Please use the links below to navigate the Picker Art Gallery’s past exhibitions.

2024 2023 2022 | 20212020 |2019 | 2018 | 2017 | 2016 | 2015 | 2014


September 21, 2023–March 3, 2024

Tales of Terra: A Lee Brown Coye Retrospective

Grotesque. Macabre. Horrific. These are words frequently used to describe artworks by Central New York artist Lee Brown Coye (1907–1981), recognized mostly for his unsettling illustrations in horror anthologies and pulp magazines. His creations for popular pulps such as Weird Tales and stories by the likes of H. P. Lovecraft, Ray Bradbury, and Manly Wade Wellman earned him a place in American illustration history as the ghoulish face of the “weird fiction” subgenre. Coye’s uninhibited depictions of the macabre would go on to inspire future masters of horror, magical realism, and science fiction. 

But Coye was far more than an illustrator. He was a prolific self-taught artist who worked in many mediums, including drawing, painting, sculpture, and silversmithing. Coye drew on his love for stories, history, and the buildings and landscapes around his home to produce thousands of lyrical, comical, mysterious, and haunting scenes and characters. Featuring examples from Picker Art Gallery’s vast collection of artwork by Coye, along with loans from other regional museums and private collections, Tales of Terra  brings into focus the less gruesome side of Coye’s artistic output and puts these works in dialogue with his published illustrations. This retrospective exhibition includes artworks that span Coye’s lifetime, examining his regionalist roots, his fascination with architecture, and his relationship to the places he lived, all of which found a place in his unique takes on the grotesque.


September 13, 2023–November 12, 2023
Clifford Gallery, Little Hall

This exhibition features a newly-commissioned mural alongside a selection of comic-inspired prints and digital animations by multimedia artist Chitra Ganesh (b. 1975). Images of monumental, hybrid female bodies that exceed the boundaries of accepted ideas of femininity are placed alongside Ganesh’s imaginative visual interpretation of Sultana’s Dream, a visionary story of a feminist utopia written by Bengali author Rokeya Sahkawat Hossain in 1905. The Scorpion Gesture, a suite of five digital animations, relates Buddhist cosmology and teachings to present social concerns. In her vibrant, otherworldly works, Ganesh combines the visual languages of contemporary popular culture, especially science fiction and mass-produced Indian comics, with traditional Hindu and Buddhist mythologies to collapse the past, present, and future, presenting time as cyclical and parallel trajectories rather than linear. Drawing from her extensive studies in social theory, semiotics, literature, and science fiction, Ganesh envisions narratives of the future that center female protagonists and queer relationships.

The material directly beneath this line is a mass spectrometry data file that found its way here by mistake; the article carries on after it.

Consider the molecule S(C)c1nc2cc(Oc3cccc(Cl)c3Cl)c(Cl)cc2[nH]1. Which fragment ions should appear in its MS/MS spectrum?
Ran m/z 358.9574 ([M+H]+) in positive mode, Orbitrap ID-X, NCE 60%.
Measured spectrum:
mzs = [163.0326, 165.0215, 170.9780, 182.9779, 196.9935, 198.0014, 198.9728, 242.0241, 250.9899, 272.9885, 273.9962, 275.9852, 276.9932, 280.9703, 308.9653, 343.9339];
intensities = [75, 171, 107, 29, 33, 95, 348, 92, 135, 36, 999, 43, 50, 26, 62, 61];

Ganesh is currently based in Brooklyn. She holds an MFA in Visual Arts from Columbia University and a BA in Art-Semiotics and Comparative Literature from Brown University. Her work has been widely exhibited nationally and internationally, including in solo shows at MoMA PS1, the Brooklyn Museum, Gothenburg Kunsthalle, Sweden, and Frieze London as well as group shows at the Whitney Museum of American Art, the Walker Art Center, the Bronx Museum, and the Kochi- Muzuris Biennial, India. Museums that have acquired her works include the Museum of Modern Art, the Whitney Museum of American Art, the Art Institute of Chicago, and the Kiran Nadar Museum in Delhi. Ganesh has been invited to numerous residency and fellowship programs, including those at Princeton University, the Rhode Island School of Design, Yale Law School, and New York University. She is represented by Gallery Wendi Norris and Hales London and New York.

February 24–May 21, 2023

gestalt [ɡəˈSHtält] n. something that is made of many parts and yet is somehow more than or different from the combination of its parts.

This exhibition examines how perception and the observation of individual parts contribute to our understanding of our whole identities, communities, social groups, and the shapes in the world around us. The exhibition features photographs and prints by artists who explore time, space, gender, and cultural identity to convey ideas of physical, psychological, and social fragmentation. Curated by MUSE 300: Museum Studies students.

September 22, 2022–May 21, 2023